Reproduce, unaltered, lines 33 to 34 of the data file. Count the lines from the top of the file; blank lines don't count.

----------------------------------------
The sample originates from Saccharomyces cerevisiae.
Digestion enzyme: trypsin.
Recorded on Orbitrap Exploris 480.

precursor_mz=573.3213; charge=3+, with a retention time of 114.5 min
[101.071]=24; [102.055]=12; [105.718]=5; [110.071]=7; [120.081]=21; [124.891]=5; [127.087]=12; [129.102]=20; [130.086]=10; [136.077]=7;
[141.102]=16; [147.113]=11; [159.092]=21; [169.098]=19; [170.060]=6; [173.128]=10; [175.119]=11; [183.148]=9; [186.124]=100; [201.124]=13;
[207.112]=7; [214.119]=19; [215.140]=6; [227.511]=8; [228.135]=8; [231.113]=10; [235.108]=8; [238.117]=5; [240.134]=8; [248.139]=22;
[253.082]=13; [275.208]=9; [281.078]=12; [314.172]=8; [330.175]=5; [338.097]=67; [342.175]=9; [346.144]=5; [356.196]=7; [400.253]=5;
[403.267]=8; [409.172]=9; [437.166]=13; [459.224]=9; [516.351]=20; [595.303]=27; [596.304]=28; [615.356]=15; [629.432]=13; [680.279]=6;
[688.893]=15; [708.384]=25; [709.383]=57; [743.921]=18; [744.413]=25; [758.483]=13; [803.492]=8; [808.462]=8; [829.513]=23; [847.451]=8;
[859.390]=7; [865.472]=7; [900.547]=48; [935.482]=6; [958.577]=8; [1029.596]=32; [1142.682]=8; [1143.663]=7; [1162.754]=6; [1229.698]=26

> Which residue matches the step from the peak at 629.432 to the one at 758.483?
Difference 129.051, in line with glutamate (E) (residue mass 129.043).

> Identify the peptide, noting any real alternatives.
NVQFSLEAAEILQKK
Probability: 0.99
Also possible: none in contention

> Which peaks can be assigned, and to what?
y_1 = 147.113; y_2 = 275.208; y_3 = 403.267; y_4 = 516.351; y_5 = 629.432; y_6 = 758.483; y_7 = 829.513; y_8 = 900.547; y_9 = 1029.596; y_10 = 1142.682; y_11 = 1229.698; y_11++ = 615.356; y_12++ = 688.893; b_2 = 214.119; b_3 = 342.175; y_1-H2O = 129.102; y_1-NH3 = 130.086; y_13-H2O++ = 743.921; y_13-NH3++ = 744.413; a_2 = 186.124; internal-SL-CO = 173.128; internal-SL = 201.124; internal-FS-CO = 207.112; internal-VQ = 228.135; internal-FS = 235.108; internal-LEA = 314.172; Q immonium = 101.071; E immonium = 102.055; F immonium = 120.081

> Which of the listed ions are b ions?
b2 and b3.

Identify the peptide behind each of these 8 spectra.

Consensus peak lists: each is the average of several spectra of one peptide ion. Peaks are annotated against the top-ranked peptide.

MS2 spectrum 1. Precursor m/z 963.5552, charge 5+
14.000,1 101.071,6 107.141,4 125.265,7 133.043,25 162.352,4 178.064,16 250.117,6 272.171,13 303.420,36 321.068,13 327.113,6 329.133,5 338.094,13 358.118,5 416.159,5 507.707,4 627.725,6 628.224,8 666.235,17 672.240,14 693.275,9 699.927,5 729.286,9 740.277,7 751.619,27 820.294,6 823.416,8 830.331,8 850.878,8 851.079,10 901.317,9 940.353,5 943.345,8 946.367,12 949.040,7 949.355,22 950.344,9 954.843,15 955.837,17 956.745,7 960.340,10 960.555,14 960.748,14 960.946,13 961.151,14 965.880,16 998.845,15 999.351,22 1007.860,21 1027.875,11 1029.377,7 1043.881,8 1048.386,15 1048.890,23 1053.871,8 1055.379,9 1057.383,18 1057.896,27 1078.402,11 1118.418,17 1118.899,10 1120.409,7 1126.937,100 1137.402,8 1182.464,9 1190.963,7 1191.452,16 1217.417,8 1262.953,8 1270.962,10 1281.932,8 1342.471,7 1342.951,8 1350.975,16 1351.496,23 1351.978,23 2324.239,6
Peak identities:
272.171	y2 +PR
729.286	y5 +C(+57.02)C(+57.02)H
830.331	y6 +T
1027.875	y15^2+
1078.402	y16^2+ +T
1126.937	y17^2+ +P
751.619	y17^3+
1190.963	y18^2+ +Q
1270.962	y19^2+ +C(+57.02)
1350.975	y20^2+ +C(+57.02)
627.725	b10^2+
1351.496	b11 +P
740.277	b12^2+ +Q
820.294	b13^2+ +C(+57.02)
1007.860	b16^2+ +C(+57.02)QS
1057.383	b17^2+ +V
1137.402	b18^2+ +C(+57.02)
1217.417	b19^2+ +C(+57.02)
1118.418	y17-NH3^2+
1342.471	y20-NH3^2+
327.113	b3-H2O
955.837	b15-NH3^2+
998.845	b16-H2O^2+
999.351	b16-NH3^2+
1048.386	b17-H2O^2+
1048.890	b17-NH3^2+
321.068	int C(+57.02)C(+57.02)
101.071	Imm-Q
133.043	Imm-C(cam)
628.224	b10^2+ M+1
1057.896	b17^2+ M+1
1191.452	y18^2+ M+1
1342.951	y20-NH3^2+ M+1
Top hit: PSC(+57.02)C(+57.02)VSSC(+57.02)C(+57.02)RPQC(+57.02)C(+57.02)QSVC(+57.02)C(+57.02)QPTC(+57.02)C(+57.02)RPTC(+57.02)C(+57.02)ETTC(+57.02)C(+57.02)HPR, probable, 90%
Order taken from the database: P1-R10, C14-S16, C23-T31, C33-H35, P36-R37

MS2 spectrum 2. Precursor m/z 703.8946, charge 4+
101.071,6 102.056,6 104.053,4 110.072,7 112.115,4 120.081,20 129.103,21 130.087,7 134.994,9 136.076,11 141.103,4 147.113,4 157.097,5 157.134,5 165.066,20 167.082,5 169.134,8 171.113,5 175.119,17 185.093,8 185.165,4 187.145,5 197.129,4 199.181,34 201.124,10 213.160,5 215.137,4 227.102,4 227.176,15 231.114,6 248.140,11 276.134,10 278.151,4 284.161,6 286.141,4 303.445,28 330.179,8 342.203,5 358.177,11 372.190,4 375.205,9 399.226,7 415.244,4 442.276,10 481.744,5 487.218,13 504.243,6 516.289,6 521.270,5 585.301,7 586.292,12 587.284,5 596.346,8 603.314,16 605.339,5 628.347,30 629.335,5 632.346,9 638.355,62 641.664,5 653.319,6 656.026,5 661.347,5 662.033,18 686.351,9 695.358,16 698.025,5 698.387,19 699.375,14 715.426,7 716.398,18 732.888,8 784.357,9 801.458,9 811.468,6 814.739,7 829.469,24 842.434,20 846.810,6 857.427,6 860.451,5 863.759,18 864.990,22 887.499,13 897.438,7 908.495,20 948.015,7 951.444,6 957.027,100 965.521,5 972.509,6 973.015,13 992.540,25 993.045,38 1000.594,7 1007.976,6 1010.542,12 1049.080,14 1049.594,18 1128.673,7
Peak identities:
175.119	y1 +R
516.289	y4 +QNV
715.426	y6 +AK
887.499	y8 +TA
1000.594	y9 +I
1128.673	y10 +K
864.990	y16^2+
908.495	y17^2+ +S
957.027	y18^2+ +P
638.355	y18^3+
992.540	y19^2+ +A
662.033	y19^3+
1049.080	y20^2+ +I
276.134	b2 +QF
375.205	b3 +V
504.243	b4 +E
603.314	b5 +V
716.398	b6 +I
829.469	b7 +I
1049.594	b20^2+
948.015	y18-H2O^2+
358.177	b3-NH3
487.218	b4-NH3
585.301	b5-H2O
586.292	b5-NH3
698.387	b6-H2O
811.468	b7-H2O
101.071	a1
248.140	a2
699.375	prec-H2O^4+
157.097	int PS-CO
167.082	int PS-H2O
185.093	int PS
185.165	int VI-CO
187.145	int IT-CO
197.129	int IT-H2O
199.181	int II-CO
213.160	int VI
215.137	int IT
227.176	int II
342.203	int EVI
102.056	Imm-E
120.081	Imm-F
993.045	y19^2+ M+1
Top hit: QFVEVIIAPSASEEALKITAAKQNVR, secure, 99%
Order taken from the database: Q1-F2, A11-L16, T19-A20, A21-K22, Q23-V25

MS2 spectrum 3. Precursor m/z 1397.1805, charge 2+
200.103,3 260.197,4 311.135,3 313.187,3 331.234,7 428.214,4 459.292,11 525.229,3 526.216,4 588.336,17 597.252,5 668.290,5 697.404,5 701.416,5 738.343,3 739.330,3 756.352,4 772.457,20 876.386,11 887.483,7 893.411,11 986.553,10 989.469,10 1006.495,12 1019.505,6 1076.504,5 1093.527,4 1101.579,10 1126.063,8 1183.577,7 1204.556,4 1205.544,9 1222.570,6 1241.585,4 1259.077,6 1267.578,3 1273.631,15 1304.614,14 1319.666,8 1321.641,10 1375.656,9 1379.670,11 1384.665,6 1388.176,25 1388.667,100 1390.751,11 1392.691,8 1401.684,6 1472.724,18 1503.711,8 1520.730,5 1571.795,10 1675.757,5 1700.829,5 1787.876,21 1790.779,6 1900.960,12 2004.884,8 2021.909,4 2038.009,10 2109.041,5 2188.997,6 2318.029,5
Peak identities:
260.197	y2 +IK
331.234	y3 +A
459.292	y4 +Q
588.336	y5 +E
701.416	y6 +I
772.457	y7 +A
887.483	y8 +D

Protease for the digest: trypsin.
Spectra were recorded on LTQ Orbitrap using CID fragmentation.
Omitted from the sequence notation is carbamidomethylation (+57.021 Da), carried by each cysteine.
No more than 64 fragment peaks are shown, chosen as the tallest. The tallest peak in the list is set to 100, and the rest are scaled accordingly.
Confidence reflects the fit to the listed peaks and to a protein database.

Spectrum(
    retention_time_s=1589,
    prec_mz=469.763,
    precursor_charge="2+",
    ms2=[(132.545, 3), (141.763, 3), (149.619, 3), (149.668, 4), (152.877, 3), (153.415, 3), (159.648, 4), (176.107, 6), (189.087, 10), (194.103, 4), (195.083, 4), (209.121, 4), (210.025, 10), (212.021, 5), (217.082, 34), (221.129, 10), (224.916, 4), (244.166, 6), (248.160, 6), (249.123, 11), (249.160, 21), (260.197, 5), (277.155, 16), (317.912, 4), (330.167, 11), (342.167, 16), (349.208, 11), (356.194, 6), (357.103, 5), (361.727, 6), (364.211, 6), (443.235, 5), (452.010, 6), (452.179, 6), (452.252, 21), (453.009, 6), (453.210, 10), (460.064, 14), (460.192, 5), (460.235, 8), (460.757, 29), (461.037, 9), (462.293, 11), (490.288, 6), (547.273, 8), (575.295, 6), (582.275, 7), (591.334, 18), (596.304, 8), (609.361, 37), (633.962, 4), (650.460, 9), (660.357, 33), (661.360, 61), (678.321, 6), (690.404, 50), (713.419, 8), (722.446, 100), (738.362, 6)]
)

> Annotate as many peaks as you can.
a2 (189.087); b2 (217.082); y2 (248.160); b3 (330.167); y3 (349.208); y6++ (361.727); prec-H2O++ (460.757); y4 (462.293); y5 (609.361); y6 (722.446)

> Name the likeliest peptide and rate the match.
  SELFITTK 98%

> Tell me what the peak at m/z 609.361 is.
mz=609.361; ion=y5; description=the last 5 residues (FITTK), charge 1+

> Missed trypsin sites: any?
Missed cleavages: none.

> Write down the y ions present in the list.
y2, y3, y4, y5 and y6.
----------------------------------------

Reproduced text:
751.619	y17^3+
1190.963	y18^2+ +Q